http://dx.doi.org/10.5812/jjm.8756...
). Isolates showed resistance to carbapenems were tested for the secretion of Metallo-β-lactamases (MBLs) using two different tests, combined disc diffusion test (CDDT) as described previously (Yong et al., 2002YONG, D., LEE, K., YUM, J.H., SHIN, H.B., ROSSOLINI, G.M. and CHONG, Y., 2002. Imipenem-EDTA disk method for differentiation of metallo-β-lactamase-producing clinical isolates of Pseudomonas spp. and Acinetobacter spp. Journal Clinical of Microbiology, vol. 40, no. 10, pp. 3798-3801. http://dx.doi.org/10.1128/jcm.40.10.3798-3801.2002. PMID: 12354884.
http://dx.doi.org/10.1128/jcm.40.10.3798...
; Franklin et al., 2006FRANKLIN, C., LIOLIOS, L. and PELEG, A.Y., 2006. Phenotypic detection of carbapenem-susceptible metallo-lactamase-producing gram-negative Bacilli in the clinical laboratory. Journal of Clinical Microbiology, vol. 44, no. 9, pp. 3139-3144. http://dx.doi.org/10.1128/JCM.00879-06. PMid:16954239.
http://dx.doi.org/10.1128/JCM.00879-06...
) and double disc synergy test (DDST) as described previously by Lee et al. (2003)LEE, K., LEE, W.G., UH, Y., HA, G.Y., CHO, J., CHONG, Y. and KOREAN NATIONWIDE SURVEILLANCE OF ANTIMICROBIAL RESISTANCE GROUP, 2003. VIM- and IMP-type metallo-beta-lactamase-producing Pseudomonas spp. and Acinetobacter spp. in Korean hospitals. Emerging Infectious Diseases, vol. 9, no. 7, pp. 868-871. http://dx.doi.org/10.3201/eid0907.030012. PMid:12890331.
http://dx.doi.org/10.3201/eid0907.030012...

2.4. DNA extraction

P. aeruginosa genome was prepared for PCR according to the method described previously (Adwan et al., 2013ADWAN, G., ADWAN, K., JARRAR, N., SALAMA, Y. and BARAKAT, A., 2013. Prevalence of seg, seh and sei genes among clinical and nasal Staphylococcus aureus isolates. British Microbiology Research Journal, vol. 3, no. 2, pp. 139-149. http://dx.doi.org/10.9734/BMRJ/2013/2913.
http://dx.doi.org/10.9734/BMRJ/2013/2913...
). Briefly, the cells were scraped off an overnight MHA plate, washed with 800 μL of 1X Tris-EDTA buffer (10 mM Tris-HCl, 1 mM EDTA [pH 8]), centrifuged, and the pellet was resuspended in 400 μL of sterile double distilled H2O, and boiled for 10-15 min. The cells were incubated on ice for ten minutes. The debris were pelleted by centrifugation at 11,500 X g for 5 min. The DNA concentration was determined using a nanodrop spectrophotometer (Genova Nano, Jenway). The DNA samples were stored at -20 ºC for further analyses.

2.5. Detection of antibiotic resistance genes

The presence of AmpC β-lactamase (Class C) genes, extended spectrum β-lactamases (Class A and D) genes and Metallo-β-lactamases (Class B) genes was investigated using multiplex PCR divided into pool 1, pool 2 and pool 3, respectively. The sequence of primers, amplicon sizes and annealing temperatures are listed in Table 1.

Table 1
Target genes for PCR amplification, fragment size and primer sequences that were used in this study.

2.6. Detection of class 1, 2 and 3 integrons

The detection of integrons intI1, intI2 and intI3 was carried out using multiplex PCR (see Table 1, pool 4). Primer sequences, the size of amplicons and annealing temperature are presented in Table 1.

2.7. Detection of type III secretion exotoxin-encoding genes

The detection of type III secretion exotoxin-encoding genes (exoS, exoT, exoU and exoY genes) was performed using multiplex PCR (see Table 1, pool 5). The Primer sequences, the size of amplicons and annealing temperature are shown in Table 1.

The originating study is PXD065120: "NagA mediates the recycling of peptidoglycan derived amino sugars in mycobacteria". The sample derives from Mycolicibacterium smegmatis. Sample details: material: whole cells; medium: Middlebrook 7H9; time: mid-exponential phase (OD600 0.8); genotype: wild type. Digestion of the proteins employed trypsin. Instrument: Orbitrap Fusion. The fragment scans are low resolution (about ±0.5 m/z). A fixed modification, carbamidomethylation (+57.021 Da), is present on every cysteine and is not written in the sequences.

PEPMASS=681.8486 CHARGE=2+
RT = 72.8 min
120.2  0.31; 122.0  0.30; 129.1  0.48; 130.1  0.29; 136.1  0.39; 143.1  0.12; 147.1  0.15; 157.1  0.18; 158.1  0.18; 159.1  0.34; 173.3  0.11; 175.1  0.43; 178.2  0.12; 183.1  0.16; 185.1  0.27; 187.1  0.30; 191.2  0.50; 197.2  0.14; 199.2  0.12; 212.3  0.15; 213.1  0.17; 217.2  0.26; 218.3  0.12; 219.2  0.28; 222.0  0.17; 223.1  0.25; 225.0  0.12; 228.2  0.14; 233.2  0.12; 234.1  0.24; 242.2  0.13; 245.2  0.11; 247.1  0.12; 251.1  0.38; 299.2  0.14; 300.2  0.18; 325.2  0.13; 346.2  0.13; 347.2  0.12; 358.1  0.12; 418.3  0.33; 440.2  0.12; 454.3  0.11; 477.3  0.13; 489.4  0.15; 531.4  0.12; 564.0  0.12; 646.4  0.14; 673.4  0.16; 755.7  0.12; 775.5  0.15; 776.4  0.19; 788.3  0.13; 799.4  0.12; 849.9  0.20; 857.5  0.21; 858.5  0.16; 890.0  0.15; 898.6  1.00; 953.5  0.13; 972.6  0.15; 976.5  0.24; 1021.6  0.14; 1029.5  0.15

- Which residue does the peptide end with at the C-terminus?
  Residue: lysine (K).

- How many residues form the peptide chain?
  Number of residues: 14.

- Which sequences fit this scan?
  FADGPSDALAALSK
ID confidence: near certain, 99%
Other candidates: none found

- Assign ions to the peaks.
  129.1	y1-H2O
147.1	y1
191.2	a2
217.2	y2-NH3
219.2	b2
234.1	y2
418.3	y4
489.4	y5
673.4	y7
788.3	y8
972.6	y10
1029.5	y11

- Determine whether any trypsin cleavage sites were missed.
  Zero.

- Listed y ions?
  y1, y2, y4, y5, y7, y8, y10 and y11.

2.8. Detection of quinolone resistance-determining regions (QRDRs) and DNA Sequencing

The detection of quinolone resistance-determining regions (QRDRs) (gyrA, parC, and parE) of P. aeruginosa was performed using PCR. Primer sequences, the size of amplicons and annealing temperature are presented in Table 1. PCR products were analyzed by electrophoresis through 1.5% agarose gel. The amplified PCR products were purified by Wizard® SV Gel and PCR Clean-Up System (Promega) and sequenced using both forward and reverse primers by the dideoxy chain termination method (ABI PRISM sequencer, model 3130 Hitachi Ltd, Tokyo, Japan), at Bethlehem University, Bethlehem, Palestine. DNA sequence information was further submitted for accession numbers in GenBank.

2.9 Bioinformatics analyses

Continuous sequences were compared with previously available sequences of the gyrA, parC, and parE of P. aeruginosa in the National Center for Biotechnology Information (NCBI) using BLAST system. Multiple alignments were conducted using ClustalW of the computer program MEGA version 6 (Tamura et al., 2013TAMURA, K., STECHER, G., PETERSON, D., ALAN FILIPSKI, A. and KUMAR, S., 2013. MEGA6: Molecular evolutionary genetics analysis version 6.0. Molecular Biology and Evolution, vol. 30, no. 12, pp. 2725-2729. http://dx.doi.org/10.1093/molbev/mst197. PMID: 24132122.
http://dx.doi.org/10.1093/molbev/mst197...
). Phylogenetic analyses were based on alignments obtained from ClustalW of gyrA (365-bp), parC (209-bp) and parE (592-bp) sequences. Phylogenetic trees were constructed using the program Maximum Likelihood method in the same software. The robustness of the groupings in the Neighbor Joining analysis was assessed with 1000 bootstrap resamplings. The population diversity indices such as numbers of haplotype (h), haplotype diversity (Hd), nucleotide diversity (π), and the neutrality indices including (Tajima’s D and Fu’s Fs test) were calculated using DnaSP 5.1001 (Librado and Rozas 2009LIBRADO, P. and ROZAS, J., 2009. DnaSP v5: a software for comprehensive analysis of DNA polymorphism data. Bioinformatics, vol. 25, no. 11, pp. 1451-1452. http://dx.doi.org/10.1093/bioinformatics/btp187. PMID: 19346325.